Thanks again Isaac. I’m likewise enjoying this interaction. Speaking of systems thinking I was fortunate enough to have as one of my professors on my MS in Systems Engineering Professor Peter Checkland. His work follows directly on from the pioneering work of Stafford Beer, the guy who coined the term cybernetics. Checkland’s big contribution (in my opinion) was to popularize the notion of emergent properties, which I’ve subsequently used to help determine the correct level of abstraction by means of which to examine a given phenomenon.
By way of example (which I doubt you need, but just in case anyone else reads this thread) let’s consider a fish. If we’re interested in the internal workings of its cells, then cellular biology is appropriate. Indeed, the more we peer at enzymatic reactions etc. the more we delve into biochemistry. If we wanted to delve further into the behavior of molecules at some point we’d reach physics. But to return to cellular biology, it can tell us nothing about the behavior of fish en mass in shoals. For that, we need a very different level of abstraction. Enzymatic cellular activity isn’t comprehensible in terms of shoals, but shoal behavior isn’t comprehensible in terms of cellular chemistry. The trick is always to understand the necessary level of abstraction that’s dictated by the emergent property we’re trying to understand.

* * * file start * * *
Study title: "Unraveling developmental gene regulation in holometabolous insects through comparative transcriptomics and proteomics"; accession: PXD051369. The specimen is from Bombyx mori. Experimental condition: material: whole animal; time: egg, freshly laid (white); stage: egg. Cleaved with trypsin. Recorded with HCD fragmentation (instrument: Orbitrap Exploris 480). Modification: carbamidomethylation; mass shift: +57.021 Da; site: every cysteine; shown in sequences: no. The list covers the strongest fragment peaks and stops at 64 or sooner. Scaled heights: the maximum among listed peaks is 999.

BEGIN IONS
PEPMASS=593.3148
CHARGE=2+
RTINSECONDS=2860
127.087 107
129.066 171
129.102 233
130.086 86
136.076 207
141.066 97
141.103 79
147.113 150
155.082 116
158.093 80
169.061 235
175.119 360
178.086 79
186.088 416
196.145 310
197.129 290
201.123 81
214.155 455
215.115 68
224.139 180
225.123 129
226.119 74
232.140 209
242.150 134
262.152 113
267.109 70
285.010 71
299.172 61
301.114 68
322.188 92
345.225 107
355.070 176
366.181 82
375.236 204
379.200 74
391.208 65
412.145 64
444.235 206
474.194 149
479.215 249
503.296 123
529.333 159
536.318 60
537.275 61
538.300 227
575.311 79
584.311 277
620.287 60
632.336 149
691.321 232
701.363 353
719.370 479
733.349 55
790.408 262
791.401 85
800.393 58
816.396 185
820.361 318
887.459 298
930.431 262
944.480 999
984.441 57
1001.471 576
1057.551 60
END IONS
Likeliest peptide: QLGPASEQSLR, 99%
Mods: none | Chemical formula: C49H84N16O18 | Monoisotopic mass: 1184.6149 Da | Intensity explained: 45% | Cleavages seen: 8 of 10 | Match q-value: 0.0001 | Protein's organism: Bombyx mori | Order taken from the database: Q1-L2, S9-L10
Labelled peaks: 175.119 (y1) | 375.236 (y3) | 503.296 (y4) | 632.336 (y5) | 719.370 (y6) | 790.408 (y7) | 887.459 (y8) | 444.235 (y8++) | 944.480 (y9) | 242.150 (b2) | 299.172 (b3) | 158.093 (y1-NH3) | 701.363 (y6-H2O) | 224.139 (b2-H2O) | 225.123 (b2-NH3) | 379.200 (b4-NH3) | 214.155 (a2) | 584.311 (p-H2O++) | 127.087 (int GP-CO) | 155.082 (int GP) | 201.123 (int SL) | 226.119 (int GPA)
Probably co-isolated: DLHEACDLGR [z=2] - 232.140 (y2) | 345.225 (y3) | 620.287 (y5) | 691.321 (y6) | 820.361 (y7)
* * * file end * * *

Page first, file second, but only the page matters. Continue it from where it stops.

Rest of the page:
Hence my statement that at an individual level it’s quite difficult to predict human behavior precisely over a reasonable timespan, but actually quite easy to make the prediction at group level. The emergent property of the group is what enables the predictive accuracy at that level of abstraction.
As for being less pessimistic, alas I fear we really are in for a much worse sequel to the 1930s. As I have two children in their 20s I fear greatly for their futures and for the future of all those who today are under the age of 30.